Persuasion is key to effective copywriting. But influencing people is easier said than done. Or is it? Here we talk about the secret to turning heads and changing minds.
The purpose of any piece of copy is to get people to take action. That action might be to buy a product or it might be to sign up for an email list or to send a letter to their congressperson or even to think more favorably of a certain company. Obviously, some actions are more active than others, but they’re all actions and you’re trying to persuade people to take them.
What Makes Great Copy?
The most important building block for great copy is utilizing the benefit to consumer. That is, when you ask people to take this action what do they get out of it? You need to tell people how they benefit from that product if you want them to buy it. A company just wanting people to buy a product isn’t how a product gets sold. A product gets sold when you explain to people why they should buy it by explaining how it will improve their lives.
For example, a company might want people to buy coffee infused with vitamins. That’s great. But why should people buy it instead of other coffee? The benefit to consumer might be that it’s delicious coffee that’s also healthy for you. Or it’s delicious coffee that also builds bones and supports your immune system. Or it’s delicious coffee that gives you energy without setting you up for a crash.
What Is the Deep Benefit?
But is there a way to make that even more compelling? There sure is. What we’re talking about is the “deep benefit“—the life-changing element of whatever you’re selling. The satisfaction of your target audience’s overwhelming desire.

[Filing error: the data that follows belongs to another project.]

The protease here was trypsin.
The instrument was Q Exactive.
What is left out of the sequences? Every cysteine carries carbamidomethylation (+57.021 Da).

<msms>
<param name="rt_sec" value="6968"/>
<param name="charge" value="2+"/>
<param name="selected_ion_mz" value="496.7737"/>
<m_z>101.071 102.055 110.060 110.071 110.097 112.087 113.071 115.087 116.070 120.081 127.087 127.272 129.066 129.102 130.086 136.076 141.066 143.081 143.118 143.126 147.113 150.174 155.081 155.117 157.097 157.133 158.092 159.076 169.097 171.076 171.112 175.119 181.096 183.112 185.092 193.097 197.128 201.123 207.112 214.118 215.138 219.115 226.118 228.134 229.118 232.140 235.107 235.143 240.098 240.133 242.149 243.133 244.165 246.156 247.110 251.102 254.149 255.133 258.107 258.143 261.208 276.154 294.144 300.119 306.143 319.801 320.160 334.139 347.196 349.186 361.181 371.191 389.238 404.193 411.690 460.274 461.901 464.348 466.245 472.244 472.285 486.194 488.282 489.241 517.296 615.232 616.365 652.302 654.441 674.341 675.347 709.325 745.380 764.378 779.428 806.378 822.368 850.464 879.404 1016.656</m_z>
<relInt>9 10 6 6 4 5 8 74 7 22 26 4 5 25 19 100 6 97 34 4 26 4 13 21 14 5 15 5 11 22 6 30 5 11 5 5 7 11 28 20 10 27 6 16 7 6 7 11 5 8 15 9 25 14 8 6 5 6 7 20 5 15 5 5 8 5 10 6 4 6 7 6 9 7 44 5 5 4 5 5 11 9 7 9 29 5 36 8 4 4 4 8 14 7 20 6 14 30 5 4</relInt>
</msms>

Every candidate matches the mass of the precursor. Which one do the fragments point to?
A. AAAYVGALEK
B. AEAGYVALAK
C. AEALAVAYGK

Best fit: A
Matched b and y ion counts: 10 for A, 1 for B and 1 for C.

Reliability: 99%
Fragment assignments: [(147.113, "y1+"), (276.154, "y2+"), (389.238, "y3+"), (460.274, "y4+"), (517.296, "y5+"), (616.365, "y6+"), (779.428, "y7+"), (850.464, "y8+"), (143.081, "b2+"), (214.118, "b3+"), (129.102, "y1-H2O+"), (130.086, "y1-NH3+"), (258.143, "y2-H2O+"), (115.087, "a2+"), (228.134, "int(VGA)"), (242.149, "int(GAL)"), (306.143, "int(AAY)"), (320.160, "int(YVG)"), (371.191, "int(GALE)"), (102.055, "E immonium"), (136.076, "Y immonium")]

To get at the deep benefit, you need to really put yourself in your target audience’s shoes and try to understand their greatest frustrations and the greatest elements of pain in their lives. For example, let’s say that your target audience for your coffee is ambitious executives.
Well, ambitious executives care a great deal about getting ahead at their jobs—achieving a position in which they get paid well, they’re admired by their peers, and respected by their boss. Their overwhelming desire is to succeed. And great frustrations or causes of pain might be losing opportunities to coworkers, not being able to keep up, and not being able to give their all.
How Do You Tap Into the Overwhelming Desire?
So, how can you tap into that overwhelming desire and those pain points? Instead of just saying that the coffee will keep you healthy, you could talk about coffee that helps them bust through mental blocks, while helping to protect them from sick days and down time they can’t afford. Or you could talk about how your coffee energizes them and, when everyone around them is crashing, they’re still going strong and taking charge.
Now, obviously, this is just an example, but if you can match up a target audience’s overwhelming desire with what you (and your company) are trying to get them to do, you have an even greater chance of getting that audience to take action.
Have you seen an ad that talked to this “deep benefit,” an overwhelming desire? What made it compelling for you? Let us know in the comments below!
Last Updated on December 15, 2023